Broomhead & Saul, in partnership with Solicitors Title LLP, lead the will writing legal sector with this innovative nationwide private client service.  We welcome enquiries from members of the public up and down the country.  Our video witnessing will writing service has been devised to help anyone seeking to make a will in safety during the coronavirus pandemic.

For further details, please contact: Dr Nicholas Bevan on 01823 288121.

Broomhead & Saul Leads the Way

Broomhead & Saul and its affiliate Solicitors Title LLP have persuaded the Justice Secretary to take decisive action to help self-isolating testators make their wills in safety.

When it became clear that the multiparty discussions with the Ministry of Justice had stalled,  Dr Bevan, who is based at Broomhead & Saul’s Taunton office, submitted a detailed paper, Why Video Witnessing Is Valid, in which he argued the case for validating the use of live streaming video technology to witness will makers signing their wills remotely. Hitherto, the entire legal profession was united in believing that a physical presence was an essential requirement. The Government’s official guidance adopts the ‘line of sight’ principle advocated in Dr Bevan paper. Legislation permitting the video witnessing of wills is expected to be introduced in September and given retrospective effect to 31 January this year. This represents the single most radical change to will writing services since 1677.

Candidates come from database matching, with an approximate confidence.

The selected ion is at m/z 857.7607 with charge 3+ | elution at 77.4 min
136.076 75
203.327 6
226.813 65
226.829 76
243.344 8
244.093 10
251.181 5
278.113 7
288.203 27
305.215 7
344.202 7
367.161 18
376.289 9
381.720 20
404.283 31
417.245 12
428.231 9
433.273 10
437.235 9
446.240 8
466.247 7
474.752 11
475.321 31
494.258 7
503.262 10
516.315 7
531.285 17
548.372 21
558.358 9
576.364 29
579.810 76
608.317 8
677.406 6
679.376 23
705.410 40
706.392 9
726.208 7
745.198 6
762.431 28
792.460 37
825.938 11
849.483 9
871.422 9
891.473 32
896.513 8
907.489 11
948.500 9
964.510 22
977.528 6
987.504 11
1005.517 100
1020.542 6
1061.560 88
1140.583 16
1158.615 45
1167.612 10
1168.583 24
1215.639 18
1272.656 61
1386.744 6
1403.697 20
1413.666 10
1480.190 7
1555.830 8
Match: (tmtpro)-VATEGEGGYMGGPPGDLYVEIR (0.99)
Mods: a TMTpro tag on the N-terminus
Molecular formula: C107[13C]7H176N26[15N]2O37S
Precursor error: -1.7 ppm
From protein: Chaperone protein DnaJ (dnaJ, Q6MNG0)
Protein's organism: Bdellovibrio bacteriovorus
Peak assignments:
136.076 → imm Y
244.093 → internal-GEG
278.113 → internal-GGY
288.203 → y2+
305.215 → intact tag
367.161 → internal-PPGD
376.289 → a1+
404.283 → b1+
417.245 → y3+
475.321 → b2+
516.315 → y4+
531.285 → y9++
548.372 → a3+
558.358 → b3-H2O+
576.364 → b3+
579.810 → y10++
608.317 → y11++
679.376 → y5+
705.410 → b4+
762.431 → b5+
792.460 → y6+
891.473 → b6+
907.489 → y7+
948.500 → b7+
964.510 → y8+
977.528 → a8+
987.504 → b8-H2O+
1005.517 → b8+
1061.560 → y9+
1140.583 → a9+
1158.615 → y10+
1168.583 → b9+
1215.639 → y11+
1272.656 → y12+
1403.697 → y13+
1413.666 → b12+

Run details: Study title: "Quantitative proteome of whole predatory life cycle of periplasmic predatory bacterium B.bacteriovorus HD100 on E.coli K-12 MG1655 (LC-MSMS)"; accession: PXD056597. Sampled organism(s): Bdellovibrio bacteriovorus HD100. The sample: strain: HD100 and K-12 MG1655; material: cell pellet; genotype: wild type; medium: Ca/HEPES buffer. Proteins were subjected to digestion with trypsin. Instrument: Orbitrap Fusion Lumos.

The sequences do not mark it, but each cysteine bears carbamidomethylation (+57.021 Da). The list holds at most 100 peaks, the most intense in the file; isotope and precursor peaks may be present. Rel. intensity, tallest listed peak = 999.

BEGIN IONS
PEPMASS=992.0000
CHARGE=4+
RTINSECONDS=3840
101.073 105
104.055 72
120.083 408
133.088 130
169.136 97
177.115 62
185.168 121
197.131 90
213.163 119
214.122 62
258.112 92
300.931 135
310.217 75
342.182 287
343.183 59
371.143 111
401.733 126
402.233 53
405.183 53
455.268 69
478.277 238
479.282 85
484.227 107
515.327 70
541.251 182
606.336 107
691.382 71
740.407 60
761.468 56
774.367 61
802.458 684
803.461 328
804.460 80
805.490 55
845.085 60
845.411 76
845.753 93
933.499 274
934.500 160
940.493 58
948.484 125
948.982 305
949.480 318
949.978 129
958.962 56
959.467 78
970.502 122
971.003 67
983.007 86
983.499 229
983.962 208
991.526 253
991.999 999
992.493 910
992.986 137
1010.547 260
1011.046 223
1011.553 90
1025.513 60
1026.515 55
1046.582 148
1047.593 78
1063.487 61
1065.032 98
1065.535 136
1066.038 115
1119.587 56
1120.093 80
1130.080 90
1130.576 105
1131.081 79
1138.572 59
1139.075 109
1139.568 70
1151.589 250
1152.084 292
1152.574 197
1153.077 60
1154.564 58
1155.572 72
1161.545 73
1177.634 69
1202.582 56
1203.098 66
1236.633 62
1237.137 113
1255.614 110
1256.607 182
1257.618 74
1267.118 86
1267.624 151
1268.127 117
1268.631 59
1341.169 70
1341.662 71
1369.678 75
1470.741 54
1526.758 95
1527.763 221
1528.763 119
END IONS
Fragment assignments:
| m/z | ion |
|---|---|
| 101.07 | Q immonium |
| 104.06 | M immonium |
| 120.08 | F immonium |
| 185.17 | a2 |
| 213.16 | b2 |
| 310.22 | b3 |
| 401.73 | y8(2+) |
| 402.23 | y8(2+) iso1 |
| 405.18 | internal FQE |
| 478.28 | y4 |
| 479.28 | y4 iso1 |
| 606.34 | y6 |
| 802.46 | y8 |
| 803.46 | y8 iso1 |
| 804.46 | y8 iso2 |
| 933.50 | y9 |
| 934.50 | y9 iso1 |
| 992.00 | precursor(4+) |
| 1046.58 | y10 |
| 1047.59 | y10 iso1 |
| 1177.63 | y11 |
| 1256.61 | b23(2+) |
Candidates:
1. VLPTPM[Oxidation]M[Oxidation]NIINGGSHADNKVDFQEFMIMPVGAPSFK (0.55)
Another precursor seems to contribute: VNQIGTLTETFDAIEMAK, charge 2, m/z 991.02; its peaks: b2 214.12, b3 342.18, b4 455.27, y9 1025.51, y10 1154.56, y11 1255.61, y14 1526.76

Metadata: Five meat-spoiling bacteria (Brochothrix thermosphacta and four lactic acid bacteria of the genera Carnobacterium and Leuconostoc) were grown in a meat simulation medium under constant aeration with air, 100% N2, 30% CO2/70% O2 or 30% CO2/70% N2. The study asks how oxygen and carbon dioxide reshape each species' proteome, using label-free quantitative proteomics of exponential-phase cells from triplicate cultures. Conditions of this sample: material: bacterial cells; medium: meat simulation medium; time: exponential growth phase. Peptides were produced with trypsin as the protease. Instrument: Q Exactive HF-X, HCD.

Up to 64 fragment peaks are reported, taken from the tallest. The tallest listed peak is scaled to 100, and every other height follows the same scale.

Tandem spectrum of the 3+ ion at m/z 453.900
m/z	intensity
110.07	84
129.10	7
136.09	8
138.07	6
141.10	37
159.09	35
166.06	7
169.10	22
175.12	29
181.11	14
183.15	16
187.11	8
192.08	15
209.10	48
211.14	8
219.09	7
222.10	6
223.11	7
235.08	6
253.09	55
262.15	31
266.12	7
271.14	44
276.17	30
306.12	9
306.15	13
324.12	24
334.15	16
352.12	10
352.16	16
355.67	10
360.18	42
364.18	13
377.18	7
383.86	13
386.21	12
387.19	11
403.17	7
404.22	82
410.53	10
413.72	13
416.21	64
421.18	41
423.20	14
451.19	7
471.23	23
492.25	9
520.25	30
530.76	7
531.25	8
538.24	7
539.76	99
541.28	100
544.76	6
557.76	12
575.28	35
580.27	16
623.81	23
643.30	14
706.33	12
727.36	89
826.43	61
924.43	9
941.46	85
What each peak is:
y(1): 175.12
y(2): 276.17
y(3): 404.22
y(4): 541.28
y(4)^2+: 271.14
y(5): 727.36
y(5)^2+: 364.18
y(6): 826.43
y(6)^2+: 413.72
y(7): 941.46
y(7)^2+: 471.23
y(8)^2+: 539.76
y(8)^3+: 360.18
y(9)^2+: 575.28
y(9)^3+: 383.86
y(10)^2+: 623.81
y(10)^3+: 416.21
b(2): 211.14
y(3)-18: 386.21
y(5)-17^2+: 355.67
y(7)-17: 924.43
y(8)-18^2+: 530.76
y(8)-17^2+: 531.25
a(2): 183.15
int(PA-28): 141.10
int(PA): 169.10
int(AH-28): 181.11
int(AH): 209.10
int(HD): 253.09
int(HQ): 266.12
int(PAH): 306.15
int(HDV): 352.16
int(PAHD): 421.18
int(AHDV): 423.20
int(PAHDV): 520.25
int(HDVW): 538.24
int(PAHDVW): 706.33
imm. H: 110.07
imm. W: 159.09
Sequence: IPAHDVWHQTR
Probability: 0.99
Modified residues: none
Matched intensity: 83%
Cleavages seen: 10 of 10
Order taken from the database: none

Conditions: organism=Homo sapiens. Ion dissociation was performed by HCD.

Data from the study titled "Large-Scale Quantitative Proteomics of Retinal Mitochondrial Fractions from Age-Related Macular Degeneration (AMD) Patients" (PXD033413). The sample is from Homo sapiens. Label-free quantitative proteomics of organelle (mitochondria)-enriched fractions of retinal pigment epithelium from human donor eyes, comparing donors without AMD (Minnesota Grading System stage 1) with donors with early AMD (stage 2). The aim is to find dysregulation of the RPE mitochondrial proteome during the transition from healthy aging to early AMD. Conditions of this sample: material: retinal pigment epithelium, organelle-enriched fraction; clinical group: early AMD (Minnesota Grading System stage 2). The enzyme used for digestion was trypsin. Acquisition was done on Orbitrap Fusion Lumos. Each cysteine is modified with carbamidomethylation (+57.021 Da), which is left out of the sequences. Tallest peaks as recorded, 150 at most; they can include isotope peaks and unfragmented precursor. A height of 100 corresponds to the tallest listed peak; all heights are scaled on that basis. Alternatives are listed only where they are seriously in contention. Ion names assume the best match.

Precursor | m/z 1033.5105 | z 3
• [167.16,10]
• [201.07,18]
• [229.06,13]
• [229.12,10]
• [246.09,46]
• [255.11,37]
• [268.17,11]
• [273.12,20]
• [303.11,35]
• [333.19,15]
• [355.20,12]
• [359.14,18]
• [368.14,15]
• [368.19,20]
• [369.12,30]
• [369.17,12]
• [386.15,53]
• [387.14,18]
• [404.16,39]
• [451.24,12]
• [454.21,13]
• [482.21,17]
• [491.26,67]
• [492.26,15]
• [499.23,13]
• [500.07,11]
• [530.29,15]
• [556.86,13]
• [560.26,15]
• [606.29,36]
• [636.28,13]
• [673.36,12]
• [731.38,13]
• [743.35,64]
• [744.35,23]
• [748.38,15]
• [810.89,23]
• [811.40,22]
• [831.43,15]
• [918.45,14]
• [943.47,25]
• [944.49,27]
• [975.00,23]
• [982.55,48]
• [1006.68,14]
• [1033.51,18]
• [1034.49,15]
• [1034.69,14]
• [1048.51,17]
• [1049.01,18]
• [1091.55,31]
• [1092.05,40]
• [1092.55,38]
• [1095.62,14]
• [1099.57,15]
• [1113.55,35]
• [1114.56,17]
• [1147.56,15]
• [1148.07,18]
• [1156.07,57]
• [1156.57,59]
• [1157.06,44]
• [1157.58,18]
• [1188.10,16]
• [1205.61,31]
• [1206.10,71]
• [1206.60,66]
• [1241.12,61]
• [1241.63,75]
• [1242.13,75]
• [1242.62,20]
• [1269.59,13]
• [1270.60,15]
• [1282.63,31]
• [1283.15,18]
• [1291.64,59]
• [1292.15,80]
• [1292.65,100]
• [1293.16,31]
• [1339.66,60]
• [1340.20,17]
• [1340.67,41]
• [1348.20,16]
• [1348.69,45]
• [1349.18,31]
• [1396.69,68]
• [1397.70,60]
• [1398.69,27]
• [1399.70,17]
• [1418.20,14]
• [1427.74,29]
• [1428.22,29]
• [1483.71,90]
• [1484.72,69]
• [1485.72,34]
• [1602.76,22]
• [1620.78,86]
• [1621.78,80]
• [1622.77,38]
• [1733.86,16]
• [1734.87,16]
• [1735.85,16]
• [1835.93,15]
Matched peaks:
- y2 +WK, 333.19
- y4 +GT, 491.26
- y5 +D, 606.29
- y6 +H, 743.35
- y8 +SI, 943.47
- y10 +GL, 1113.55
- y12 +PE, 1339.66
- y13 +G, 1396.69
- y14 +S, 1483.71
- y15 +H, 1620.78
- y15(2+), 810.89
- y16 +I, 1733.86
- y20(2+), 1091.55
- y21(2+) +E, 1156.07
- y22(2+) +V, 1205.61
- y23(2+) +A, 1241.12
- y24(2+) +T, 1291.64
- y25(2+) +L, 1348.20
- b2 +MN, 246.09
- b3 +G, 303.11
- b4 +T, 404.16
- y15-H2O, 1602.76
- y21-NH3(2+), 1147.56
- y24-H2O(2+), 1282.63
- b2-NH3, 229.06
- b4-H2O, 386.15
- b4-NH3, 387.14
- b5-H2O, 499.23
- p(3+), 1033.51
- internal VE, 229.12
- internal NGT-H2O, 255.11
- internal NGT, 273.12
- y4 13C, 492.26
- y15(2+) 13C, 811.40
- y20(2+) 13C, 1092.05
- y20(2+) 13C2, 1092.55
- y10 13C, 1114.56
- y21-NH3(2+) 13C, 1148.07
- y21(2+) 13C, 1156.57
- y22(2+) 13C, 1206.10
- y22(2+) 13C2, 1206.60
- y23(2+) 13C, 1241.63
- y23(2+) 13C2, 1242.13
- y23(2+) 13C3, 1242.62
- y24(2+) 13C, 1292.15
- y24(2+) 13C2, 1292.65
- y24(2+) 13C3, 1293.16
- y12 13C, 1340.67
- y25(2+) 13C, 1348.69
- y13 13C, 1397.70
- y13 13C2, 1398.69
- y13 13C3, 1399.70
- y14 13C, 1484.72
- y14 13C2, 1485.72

Coronavirus – Working Together